At first hearing these two symphonies by Swiss composer Robert Hermann struck me as pretty unremarkable: the orchestration is effective without displaying much interest in novel effects or colour for colour's sake, even though it includes instruments such as the harp and (in the second symphony) the tam-tam; the harmony is also generally conventional and eschews the tonality-stretching chromaticism that one might expect to find in Late Romantic orchestral works; structurally too, tried and tested forms are used - in all respects there is a conservative cast to this music that almost makes you feel as though Wagner and Liszt had never existed. Yet there is something here that draws me back, a hard-to-define individuality or quirkiness of personality that has ultimately made these two works - for me at least - more than the sum of their parts.
With their use of see-sawing, ostinato-like rhythmic patterns and thematic figures, their woodwind trills and horn-calls, both works evince a bucolic atmosphere but the sombre hue of much of the string writing and the expressive seriousness of Hermann's contrapuntal textures results in a soundscape that is by no means a simplistic or idealistic Arcadian vision. Indeed, the lengthy central movement of the first symphony opens and closes with eloquently-expressed music of tragic import; the corresponding movement in the second symphony doesn't attempt to plumb quite such emotional depths but Hermann's polyphonic development of his material still lends it a striking seriousness of utterance, one intimated by its sombre opening bars. In contrast to his earlier three-movement first symphony, Hermann introduces an 'Allegretto' between the slow movement and finale in the second symphony: it opens in a rather archaic sounding manner but a chiming motif soon appears and is repeated to haunting effect as it recurs in various instrumental guises throughout the remainder of the proceedings. In the finale itself the minatory background presence that has cast shadows over so many passages during both symphonies finally becomes manifest and Hermann concludes his symphony with music of driving force, underpinned by the brass in their lower registers; it ends with - for once - a feeling of unequivocal defeat. Its worth mentioning in passing that there seemed to me to be some echoes of Tchaikovsky's 'Francesca da Rimini' in this movement but refreshingly the influences on Hermann's music overall are less obvious than you might expect find in a talented second-tier composer of this period.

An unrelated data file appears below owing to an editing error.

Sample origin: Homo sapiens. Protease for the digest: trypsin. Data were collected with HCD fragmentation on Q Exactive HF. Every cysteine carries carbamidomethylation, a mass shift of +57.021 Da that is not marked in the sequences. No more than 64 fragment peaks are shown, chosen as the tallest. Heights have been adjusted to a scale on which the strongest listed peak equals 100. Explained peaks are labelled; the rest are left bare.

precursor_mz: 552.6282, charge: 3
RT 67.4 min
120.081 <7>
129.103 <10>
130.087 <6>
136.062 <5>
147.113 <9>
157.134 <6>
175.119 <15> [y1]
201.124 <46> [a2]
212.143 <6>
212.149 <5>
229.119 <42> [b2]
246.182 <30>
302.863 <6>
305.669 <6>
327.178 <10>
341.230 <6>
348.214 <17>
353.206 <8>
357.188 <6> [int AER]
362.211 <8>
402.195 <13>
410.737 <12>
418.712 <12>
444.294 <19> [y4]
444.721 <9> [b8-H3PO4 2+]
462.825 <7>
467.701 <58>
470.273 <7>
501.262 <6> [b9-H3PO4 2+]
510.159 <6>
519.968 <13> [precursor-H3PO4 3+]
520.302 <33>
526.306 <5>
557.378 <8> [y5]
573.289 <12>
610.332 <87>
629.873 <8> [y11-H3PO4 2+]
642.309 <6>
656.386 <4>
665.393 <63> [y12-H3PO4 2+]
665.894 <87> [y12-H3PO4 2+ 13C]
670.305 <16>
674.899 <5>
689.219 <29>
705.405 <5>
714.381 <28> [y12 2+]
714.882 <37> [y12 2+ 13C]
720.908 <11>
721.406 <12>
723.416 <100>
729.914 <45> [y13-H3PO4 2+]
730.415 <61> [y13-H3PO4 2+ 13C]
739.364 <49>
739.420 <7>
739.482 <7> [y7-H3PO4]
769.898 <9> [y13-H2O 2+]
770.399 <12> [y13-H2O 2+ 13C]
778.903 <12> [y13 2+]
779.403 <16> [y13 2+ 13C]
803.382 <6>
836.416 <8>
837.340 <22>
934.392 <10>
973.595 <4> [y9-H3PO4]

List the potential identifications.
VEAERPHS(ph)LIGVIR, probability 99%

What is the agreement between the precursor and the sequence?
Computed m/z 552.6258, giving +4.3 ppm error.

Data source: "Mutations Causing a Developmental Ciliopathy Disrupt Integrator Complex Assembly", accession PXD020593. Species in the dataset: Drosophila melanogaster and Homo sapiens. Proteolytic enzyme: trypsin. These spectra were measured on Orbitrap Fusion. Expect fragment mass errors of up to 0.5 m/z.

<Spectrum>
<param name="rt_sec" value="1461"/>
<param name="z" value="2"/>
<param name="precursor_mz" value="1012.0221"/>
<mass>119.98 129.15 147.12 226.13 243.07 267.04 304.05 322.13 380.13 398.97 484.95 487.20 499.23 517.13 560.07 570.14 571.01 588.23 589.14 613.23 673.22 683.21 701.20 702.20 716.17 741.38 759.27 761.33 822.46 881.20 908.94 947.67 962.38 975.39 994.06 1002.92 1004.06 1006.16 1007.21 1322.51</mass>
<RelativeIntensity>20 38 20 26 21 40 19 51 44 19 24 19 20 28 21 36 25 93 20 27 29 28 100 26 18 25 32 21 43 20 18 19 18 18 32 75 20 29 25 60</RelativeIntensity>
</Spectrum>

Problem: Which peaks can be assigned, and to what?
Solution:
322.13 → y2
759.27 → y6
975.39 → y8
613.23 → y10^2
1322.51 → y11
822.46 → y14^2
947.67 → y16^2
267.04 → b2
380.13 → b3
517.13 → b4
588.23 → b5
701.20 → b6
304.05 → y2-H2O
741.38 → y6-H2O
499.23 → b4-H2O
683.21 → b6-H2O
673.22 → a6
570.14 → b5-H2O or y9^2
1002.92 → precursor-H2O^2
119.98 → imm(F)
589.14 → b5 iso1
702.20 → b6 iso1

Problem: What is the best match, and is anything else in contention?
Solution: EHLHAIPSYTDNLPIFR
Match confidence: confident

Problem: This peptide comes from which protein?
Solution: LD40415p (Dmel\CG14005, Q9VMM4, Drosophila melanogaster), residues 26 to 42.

Christopher Fifield directs fine performances from the Württembergische Philharmonie Reutlingen, with a sensitive ear for the chiaroscuro moods of Hermann's compositional voice. Sometimes one wishes for fuller bloom and warmth in the strings - for example, at the start of the central section of the first symphony's 'Grave', where they sing out a broad, harp-accompanied melody - but judging by the remainder of the performances on the disc I'd hazard that this might simply be a case of not enough manpower in that section of the orchestra rather than any issue of interpretation or technique on the part of the artists. Sound quality is very good indeed.
I wouldn't claim that either work here is a rediscovered masterpiece or, indeed, that Hermann is strikingly original but there is an individuality to his modes of expression and a dignity to his music that I have found quite refreshing. These are works that I have returned to many times now since I bought the disc and I imagine I will continue to do so.